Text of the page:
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Court Stops CBN From Implementing N65 ATM Charge

Court Stop CBN From Implementing N65 ATM Charge

Court Stop CBN From Implementing N65 ATM Charge

A Federal High Court in Abuja has been urged to restrain the Central Bank of Nigeria (CBN) from further implementing its reintroduced N65 on cash withdrawal from others’ banks’ ATMs.

The new CBN Governor, Godwin Emefiele had on August 13 announced that a customer, who makes cash withdrawals from the ATM of banks other than his/her, would be charged N65 at the fourth withdrawal within a month.
The policy took effect nationwide on September 1.

Emefiele’s predecessor, Sanusi Lamido Sanusi had on December 2012 abolished the earlier N100 charge per withdrawal on others’ ATM.

A rights activist, Timi Frank argued in a suit marked: FHC/ABJ/CS/659/2014 that the decision by the CBN governor to reintroduce charges of cash withdrawal from ATM was “retrogressive and a negation of the cashless policy currently being propagated by the CBN.”

Frank contended, in his statement of claim, that such charges were not only discriminatory against the poor, but capable of discouraging savings on the part of the low income earners.

He noted that such charges were alien to developed societies as no customer would be charged any fee in a country like the United Kingdom for using other banks’ ATM.

The suit, initiated via a writ of summons, filed on September18 by Frank’s lawyer, Olugbenga Adeyemi, has the CBN and Emefiele as defendants.

The plaintiff seeks perpetual injunction restraining the defendants and their agents from engaging in further implementation and deduction of the N65 charges and an order setting aside the directive reintroducing the charges.

He also seeks a declaration that the directive of the defendants for the reintroduction of ATM charges for cash withdrawals made on others’ ATMs in the amount of N65 from the fourth withdrawal in a month is inhumane, callous, unconscionable, illegal, null and void.

Frank is also praying the court for a declaration that the reintroduction of the N65 charges “is retrogressive, anti people, exploitative and obnoxious,” and a declaration that it negates the cashless policy of the CBN. No date is set yet for the hearing of the case.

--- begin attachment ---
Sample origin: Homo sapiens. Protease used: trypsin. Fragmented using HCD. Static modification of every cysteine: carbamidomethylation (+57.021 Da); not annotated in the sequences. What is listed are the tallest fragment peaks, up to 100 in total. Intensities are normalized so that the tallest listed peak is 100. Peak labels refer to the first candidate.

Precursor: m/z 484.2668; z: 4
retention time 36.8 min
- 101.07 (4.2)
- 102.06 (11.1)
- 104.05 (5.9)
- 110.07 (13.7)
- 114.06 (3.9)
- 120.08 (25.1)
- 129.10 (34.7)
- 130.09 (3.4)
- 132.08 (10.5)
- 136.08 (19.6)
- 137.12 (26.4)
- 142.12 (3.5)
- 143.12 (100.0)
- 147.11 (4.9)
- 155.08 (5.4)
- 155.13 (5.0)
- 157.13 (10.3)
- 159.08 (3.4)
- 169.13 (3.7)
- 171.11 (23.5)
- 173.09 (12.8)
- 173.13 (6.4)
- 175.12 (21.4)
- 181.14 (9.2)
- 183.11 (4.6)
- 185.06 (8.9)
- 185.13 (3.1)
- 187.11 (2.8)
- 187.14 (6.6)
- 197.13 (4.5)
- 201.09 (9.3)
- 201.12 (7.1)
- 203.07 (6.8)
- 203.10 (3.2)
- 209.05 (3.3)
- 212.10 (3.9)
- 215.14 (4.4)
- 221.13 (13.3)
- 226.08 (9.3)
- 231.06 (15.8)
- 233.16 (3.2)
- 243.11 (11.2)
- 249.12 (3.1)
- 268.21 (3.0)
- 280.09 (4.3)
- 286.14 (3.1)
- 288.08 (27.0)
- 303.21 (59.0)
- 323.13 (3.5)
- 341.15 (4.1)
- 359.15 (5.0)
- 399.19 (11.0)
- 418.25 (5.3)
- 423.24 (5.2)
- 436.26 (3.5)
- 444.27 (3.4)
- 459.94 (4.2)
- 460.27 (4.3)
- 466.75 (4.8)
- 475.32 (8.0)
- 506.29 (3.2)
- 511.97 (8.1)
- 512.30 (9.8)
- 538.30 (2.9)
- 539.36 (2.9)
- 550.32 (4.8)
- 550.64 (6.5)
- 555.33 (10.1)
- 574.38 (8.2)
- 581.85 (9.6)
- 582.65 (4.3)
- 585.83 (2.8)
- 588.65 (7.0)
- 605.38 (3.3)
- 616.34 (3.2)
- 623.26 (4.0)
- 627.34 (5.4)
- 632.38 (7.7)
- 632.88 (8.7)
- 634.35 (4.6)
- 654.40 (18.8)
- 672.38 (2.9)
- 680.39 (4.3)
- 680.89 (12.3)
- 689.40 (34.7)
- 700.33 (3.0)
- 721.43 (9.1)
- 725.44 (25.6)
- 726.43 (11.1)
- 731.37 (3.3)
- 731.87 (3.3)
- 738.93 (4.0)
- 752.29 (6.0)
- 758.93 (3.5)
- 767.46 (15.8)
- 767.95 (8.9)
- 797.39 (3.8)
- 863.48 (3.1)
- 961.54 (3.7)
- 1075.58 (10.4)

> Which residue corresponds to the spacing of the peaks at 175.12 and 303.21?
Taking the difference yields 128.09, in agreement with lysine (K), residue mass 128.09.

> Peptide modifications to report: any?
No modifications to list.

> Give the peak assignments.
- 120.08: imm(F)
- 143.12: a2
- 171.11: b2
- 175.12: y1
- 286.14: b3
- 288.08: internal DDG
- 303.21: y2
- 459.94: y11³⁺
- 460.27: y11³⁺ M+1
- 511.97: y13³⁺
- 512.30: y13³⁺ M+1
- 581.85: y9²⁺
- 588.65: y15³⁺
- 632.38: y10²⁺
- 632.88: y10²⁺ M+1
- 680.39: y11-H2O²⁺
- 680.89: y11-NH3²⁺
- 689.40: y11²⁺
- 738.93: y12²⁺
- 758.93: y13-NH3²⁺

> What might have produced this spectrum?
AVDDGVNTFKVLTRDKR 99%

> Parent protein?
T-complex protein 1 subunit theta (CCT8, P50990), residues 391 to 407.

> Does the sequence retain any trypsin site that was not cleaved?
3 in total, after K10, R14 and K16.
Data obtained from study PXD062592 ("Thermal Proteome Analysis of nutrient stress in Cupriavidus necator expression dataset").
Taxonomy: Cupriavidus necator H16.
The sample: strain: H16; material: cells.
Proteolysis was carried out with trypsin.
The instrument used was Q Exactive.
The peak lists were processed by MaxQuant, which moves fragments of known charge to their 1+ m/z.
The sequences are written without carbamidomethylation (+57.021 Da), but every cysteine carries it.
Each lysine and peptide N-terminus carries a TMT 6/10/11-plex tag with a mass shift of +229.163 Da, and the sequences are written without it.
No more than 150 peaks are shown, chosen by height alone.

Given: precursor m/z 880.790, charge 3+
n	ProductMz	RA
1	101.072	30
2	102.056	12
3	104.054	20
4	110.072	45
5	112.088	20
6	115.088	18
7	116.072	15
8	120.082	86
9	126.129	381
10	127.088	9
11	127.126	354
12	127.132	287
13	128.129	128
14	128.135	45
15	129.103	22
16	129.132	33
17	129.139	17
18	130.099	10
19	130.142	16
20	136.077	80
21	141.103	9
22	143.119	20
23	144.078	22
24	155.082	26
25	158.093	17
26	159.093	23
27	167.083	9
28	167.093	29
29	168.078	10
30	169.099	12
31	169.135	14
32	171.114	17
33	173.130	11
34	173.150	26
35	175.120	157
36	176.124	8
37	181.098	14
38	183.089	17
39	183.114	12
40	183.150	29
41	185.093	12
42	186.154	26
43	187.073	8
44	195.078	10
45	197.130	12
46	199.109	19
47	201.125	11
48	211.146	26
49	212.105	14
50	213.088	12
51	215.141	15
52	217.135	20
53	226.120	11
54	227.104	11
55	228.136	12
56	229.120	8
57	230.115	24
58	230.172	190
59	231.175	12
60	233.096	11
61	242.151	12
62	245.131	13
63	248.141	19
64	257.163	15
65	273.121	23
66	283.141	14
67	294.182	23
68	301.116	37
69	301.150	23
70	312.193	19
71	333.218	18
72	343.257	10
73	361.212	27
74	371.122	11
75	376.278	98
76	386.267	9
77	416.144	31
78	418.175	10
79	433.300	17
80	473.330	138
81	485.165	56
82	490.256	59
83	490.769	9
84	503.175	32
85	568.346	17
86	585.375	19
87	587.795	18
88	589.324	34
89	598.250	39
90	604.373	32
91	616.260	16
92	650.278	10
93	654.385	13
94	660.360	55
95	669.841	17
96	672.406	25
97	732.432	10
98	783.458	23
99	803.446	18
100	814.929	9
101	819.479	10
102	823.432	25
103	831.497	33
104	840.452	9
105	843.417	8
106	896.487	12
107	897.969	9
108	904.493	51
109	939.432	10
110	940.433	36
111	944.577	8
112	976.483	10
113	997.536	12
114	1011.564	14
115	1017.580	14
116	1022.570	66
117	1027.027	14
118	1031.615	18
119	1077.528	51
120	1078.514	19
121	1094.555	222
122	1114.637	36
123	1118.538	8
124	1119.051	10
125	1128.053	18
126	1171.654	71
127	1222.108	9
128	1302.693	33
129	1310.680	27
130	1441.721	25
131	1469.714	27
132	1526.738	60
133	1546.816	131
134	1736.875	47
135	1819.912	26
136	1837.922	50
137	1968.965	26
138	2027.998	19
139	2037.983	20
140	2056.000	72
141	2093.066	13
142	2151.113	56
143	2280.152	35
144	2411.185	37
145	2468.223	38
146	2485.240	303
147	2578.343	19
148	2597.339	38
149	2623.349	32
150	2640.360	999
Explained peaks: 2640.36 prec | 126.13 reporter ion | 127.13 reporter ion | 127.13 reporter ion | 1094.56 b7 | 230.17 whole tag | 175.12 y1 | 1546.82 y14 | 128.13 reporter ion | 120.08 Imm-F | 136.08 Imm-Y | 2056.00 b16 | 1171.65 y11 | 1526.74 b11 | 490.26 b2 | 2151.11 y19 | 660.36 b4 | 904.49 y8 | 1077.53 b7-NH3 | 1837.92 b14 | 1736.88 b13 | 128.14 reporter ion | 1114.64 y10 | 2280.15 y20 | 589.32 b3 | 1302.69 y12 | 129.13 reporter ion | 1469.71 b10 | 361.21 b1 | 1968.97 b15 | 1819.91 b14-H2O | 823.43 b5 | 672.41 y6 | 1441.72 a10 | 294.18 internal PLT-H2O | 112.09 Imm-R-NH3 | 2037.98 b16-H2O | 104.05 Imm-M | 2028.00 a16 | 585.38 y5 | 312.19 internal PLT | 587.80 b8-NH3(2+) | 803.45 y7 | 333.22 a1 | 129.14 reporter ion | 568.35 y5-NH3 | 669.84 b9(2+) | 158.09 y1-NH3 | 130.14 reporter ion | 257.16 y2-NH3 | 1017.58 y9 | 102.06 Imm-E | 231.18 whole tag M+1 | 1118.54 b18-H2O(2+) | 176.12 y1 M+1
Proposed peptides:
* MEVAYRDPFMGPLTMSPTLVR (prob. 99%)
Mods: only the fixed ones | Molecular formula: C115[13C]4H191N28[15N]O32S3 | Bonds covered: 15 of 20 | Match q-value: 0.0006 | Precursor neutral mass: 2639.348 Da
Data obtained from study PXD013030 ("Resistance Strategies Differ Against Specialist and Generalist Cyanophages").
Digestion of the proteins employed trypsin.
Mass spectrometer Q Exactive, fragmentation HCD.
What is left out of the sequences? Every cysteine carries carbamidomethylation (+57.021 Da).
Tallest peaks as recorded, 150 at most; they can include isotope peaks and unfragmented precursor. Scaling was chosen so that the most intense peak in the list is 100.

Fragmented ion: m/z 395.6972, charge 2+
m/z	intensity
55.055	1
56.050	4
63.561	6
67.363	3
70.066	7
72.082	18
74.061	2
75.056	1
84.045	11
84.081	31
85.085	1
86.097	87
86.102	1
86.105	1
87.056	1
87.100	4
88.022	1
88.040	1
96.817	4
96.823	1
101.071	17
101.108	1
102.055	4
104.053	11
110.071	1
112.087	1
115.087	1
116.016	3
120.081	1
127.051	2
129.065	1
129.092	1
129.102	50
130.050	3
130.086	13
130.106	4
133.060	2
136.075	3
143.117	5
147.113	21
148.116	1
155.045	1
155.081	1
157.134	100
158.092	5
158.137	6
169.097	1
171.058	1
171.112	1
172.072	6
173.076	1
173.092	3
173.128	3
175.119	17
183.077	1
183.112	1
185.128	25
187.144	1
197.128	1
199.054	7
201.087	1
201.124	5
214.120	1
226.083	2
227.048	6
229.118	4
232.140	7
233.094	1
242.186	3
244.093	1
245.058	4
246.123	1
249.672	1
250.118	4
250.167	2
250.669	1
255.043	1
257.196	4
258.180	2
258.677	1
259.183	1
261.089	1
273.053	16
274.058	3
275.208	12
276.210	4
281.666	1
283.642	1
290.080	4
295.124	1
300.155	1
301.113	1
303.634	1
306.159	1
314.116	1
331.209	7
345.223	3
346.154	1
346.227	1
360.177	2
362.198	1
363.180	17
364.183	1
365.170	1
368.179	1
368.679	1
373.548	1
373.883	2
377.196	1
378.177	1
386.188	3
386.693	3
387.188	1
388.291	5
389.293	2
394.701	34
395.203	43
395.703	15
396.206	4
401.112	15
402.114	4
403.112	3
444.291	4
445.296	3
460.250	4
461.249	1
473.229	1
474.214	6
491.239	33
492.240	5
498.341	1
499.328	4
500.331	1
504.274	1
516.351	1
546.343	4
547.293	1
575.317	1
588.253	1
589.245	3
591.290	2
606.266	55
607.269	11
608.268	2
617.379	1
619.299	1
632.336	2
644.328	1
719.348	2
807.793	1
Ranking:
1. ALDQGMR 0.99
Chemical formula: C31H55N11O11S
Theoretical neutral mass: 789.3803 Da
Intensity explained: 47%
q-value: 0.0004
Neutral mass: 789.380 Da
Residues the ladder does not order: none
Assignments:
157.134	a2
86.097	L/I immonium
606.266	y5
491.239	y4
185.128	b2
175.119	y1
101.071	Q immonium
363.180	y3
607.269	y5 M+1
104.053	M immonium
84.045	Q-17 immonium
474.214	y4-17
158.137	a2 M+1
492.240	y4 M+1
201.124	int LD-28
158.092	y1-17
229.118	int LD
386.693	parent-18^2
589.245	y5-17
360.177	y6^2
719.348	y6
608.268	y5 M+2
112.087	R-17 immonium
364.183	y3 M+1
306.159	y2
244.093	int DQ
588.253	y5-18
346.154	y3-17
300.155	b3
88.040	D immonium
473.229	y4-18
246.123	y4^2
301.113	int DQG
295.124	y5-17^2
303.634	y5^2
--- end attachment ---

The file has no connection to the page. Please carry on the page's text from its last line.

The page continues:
Meanwhile, the central bank yesterday stressed the need for increased adherence to corporate governance by banks.
Emefiele said this while speaking at the CBN/FITC Continuous Education Programme for directors of banks and other financial institution in Lagos.

The CBN governor who was represented by the Deputy Governor, Financial System Stability, Dr. Kingsley Moghalu said the central bank would continue to prioritise corporate governance.
Emefiele said: “The central bank as everyone knows has taken corporate governance seriously for many years. There are people who say that governance was not a major contribution to the global financial crisis that the crisis was caused by an asset bubble and by some other economic factors.

“I disagree and I’m sure the central bank disagrees because the main reason for the global financial crisis in our view was the failure of risk governance by banks.”

On role and the responsibilities of directors in financial institutions, he agreed with statement made by the Governor of the Bank of England who recently said directors of banks should be able to take personal and criminal liability for reckless risk taking.

He added: “The responsibility of the board of directors on governing to create value, governing to build enduring institutions. If you look at banks, those banks that are very well governed you would see it running through into their corporations.”

He urged directors to encourage their institutions to lend to the real sector, saying: “There is also a larger question of the role of banks in our economy as a developing country. Is it possible for us to develop a model of banking in which banks become real agents to the development of the real economy or would it continue in a situation which you find a lot of banks not lending to the real economy but lending to corporate and just making their money.

“There would assessment of bank directors and if you are found as not performing, going forward the central bank would not approve the renewal of appointment of members of board of directors if we find that you have not performed as you should.”

Also speaking on through a pre-recorded message, the African Corporate Governance Network (ACGN) Chairman, Mrs. Jane Valls said: “I sincerely believe we need to change the mind set and we need to see effective corporate governance as a performance driver.

“Following the financial crisis of 2008, the banking sector worldwide went through a crisis of trust. After six years of intense regulatory effect and management action, banks have financial institution are still the least trusted sectors in the whole global economy. This must worry all of us given that trust is the foundation of banking.

“Regulatory is not enough, we need transformative leadership. Leaders who have courage in their conviction, leaders who are role models, leaders who are willing to continue learn. So continuous learning is important.”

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